Guest Blogger Dr. Paul Skilton-Sylvester, Educational Thought Leaders Series, #2
I often hear people say that schools haven’t changed since the Industrial Revolution, but that seems at least half wrong. It’s true that classrooms are still set up in the egg carton model with pairs of graded classrooms running down a hallway, but if a time traveling teacher peaked into today’s classrooms there’s a lot they wouldn’t recognize: balanced literacy, data driven instruction, differentiated instruction, and collaborative learning, to name a few. (They would also think Smart Boards were cool but would wonder why we don’t use them more).
But this teacher from the past would also see that too many of our classrooms are missing something. The Big Something.
It’s the Big Something because–as the anthropologist Clifford Geertz pointed out decades ago–one thing that we humans can’t not do is to make meaning. While schools have moved ahead in refining many technical areas of teaching, we’ve forgotten that what drives our students to learn is to connect the dots—to understand their world and why they’re here and where they think we should be going. We’ve shut our classroom doors to electric cars and fracking, to Katrina and Tahir Square, to urban farming and worm composting, to the Tea Party and Occupy. We’ve been paying so much attention to how kids are reading we’re not paying attention to what they’re reading.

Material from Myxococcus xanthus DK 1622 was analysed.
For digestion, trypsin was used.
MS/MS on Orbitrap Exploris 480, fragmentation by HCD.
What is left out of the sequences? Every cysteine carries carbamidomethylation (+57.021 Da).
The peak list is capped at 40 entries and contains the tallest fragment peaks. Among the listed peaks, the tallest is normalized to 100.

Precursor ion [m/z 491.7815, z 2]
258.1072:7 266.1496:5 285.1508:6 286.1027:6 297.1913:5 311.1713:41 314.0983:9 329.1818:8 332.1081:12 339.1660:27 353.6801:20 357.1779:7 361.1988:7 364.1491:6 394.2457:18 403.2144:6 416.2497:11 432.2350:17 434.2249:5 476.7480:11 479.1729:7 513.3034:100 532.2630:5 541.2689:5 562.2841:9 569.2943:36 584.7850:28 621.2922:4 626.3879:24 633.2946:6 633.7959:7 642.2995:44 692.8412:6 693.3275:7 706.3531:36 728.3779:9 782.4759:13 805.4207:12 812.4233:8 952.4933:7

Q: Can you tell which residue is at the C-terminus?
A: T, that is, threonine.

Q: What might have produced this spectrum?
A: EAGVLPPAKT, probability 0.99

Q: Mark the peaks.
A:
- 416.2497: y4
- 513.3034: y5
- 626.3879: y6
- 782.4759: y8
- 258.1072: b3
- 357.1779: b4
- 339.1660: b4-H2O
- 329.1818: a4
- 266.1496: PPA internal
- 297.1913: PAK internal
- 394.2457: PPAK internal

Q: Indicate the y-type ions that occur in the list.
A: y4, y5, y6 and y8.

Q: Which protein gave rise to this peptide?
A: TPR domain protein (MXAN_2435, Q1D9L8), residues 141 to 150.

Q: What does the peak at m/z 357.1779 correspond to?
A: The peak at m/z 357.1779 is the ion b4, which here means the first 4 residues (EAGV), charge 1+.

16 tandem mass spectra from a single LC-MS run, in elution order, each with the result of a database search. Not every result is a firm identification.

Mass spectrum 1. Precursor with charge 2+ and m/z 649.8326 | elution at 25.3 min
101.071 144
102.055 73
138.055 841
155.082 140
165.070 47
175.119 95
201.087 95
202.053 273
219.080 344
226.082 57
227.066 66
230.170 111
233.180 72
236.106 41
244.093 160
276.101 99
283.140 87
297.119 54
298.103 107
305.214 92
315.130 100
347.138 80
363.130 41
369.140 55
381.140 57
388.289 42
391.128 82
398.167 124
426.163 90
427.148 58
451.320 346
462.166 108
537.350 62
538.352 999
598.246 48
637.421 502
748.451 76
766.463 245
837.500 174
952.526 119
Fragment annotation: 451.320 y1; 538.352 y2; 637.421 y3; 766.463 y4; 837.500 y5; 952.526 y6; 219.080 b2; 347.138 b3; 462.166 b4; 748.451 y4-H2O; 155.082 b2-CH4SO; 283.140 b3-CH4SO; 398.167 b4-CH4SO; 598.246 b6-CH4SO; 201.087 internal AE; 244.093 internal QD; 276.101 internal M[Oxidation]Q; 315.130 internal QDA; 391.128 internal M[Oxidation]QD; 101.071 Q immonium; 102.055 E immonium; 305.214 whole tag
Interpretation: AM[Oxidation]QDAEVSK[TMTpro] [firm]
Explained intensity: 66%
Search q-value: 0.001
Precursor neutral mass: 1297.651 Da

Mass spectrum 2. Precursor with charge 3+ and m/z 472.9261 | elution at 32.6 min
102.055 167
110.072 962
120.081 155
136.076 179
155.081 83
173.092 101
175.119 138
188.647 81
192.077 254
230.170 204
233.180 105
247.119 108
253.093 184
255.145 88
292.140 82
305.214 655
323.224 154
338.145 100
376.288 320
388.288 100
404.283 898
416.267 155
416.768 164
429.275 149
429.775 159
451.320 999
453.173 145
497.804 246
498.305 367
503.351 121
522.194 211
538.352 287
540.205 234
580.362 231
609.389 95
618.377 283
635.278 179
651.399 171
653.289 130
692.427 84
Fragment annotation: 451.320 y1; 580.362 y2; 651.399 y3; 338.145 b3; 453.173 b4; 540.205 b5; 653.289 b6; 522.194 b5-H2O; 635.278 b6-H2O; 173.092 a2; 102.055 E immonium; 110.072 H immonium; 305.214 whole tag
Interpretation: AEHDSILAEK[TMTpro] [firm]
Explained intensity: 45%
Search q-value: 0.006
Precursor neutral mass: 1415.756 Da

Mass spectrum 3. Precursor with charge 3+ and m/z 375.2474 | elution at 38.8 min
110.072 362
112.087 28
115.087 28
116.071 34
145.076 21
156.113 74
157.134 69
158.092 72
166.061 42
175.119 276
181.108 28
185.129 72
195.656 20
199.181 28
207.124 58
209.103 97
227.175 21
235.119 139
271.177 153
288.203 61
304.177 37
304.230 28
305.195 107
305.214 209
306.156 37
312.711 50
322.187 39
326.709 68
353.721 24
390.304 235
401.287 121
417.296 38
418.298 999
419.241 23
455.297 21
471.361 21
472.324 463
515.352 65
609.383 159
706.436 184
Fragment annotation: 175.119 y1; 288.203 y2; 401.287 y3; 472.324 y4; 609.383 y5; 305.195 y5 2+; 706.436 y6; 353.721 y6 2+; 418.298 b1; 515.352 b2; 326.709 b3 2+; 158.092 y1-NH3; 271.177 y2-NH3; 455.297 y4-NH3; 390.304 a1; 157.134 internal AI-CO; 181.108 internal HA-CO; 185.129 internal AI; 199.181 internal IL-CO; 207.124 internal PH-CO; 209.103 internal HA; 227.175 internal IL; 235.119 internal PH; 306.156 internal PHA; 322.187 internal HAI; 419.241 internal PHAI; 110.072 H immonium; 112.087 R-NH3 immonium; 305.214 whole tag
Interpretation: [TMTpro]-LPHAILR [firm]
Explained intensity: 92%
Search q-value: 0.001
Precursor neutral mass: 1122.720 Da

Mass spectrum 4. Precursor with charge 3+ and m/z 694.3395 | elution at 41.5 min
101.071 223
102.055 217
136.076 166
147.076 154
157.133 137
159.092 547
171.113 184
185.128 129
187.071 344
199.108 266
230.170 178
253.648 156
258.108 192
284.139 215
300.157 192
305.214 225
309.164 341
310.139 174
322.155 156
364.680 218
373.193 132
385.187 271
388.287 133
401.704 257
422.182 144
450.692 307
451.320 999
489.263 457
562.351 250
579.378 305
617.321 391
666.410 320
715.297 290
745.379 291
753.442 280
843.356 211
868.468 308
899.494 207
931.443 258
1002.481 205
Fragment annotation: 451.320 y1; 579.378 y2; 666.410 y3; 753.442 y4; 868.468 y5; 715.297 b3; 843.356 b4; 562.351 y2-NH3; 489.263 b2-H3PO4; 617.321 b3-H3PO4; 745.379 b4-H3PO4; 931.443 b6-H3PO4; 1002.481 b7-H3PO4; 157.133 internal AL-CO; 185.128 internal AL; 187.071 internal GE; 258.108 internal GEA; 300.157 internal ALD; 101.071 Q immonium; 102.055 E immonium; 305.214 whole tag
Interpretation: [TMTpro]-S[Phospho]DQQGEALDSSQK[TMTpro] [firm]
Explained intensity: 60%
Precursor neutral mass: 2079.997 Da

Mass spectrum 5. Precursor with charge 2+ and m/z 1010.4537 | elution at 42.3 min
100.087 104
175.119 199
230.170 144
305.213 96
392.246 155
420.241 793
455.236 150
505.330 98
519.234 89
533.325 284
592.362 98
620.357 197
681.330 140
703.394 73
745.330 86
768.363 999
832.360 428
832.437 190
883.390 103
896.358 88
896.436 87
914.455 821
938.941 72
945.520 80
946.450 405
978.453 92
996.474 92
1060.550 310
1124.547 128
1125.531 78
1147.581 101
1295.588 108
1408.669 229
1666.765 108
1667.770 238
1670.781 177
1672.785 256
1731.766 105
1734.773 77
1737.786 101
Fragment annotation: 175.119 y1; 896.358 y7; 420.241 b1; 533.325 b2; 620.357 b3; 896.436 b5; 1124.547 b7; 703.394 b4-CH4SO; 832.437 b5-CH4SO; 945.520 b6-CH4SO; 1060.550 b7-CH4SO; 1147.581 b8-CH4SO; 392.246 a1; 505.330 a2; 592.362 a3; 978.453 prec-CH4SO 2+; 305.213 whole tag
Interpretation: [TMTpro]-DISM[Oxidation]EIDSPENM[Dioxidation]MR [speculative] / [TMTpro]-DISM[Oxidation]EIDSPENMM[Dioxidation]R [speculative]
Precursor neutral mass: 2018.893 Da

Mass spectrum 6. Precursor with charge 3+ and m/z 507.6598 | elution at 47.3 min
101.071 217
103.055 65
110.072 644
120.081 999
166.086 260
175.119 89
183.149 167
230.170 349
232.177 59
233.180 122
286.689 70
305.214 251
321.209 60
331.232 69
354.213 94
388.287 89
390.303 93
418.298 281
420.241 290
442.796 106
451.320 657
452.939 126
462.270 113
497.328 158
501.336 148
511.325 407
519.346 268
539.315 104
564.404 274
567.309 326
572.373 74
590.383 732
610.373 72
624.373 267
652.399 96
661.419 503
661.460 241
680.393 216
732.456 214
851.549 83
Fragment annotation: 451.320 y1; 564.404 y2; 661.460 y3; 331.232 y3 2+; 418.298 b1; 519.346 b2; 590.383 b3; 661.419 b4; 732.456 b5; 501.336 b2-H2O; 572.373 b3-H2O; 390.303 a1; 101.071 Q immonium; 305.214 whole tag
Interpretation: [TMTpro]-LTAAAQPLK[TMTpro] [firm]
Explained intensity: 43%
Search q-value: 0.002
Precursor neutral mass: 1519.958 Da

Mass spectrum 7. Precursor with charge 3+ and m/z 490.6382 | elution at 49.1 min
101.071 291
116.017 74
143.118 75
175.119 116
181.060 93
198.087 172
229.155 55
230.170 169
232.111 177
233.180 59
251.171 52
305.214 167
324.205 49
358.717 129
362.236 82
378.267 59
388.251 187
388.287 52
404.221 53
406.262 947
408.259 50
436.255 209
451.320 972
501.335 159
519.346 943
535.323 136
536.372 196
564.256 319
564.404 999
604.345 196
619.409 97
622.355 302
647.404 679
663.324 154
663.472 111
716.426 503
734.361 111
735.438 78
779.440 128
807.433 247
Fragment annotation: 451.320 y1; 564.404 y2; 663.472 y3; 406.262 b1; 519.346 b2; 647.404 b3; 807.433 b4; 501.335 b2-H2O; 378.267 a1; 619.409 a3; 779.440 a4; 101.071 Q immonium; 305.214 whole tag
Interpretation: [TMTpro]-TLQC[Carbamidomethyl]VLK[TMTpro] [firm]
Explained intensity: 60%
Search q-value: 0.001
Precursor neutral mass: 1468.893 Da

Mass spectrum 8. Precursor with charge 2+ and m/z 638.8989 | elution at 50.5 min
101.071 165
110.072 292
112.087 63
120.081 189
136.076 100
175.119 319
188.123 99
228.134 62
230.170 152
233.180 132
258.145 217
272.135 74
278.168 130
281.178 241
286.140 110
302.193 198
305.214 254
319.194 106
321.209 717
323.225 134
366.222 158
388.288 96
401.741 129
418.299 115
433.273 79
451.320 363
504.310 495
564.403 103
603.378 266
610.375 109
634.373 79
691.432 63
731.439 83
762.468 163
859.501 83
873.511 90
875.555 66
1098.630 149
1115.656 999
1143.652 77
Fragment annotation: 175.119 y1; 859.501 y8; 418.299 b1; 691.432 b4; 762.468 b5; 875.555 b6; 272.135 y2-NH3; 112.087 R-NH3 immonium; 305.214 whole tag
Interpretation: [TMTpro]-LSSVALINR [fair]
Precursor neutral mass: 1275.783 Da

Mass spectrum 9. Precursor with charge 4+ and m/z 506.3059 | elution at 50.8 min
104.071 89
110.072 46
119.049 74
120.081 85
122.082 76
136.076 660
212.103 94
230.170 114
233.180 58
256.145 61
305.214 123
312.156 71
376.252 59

And while we’re not engaging students with the present, we’re also not engaging them with the past. As our own epoch does its slow motion, Mad Man fall from where we are to where we’re going, we haven’t picked up the lifeline to call our friends in the Dark Ages, or the Renaissance; the Industrial Revolution or the (first) Gilded Age. We’re not learning from the way that the globe was repartitioned after Word War I, or how we let the Holocaust happened or why 9/11 took us by surprise.
I had a breakthrough in understanding “the meaning problem” in 2012. My wife and I were working in Costa Rica for a year. A teacher/friend, John Zekelj, called me from the cornfields of Indiana and asked me to Skype with his environmental science class about what it’s like to live in a rain forest. I said that I could, but said that if he’d rather Skype with a biologist I could probably find one. His reply changed me. He said, “I don’t need a biologist. I just want them to hear from someone who lives in a place that gets 16 feet of rain each year.”
The video chat I had with his teenage students was wonderful. The students had great questions and I spoke from my experience about life where I was living. Later, other teachers who I didn’t know began contacting me. I Skyped with them too. Afterwards I always felt drunk, so thrilled by it all. I began connecting these classes with Costa Ricans who Skyped with them too. Benito the goat farmer. Wendy the eco-tourism director at a rainforest reserve. Sofia the fourth grader growing up on a farm.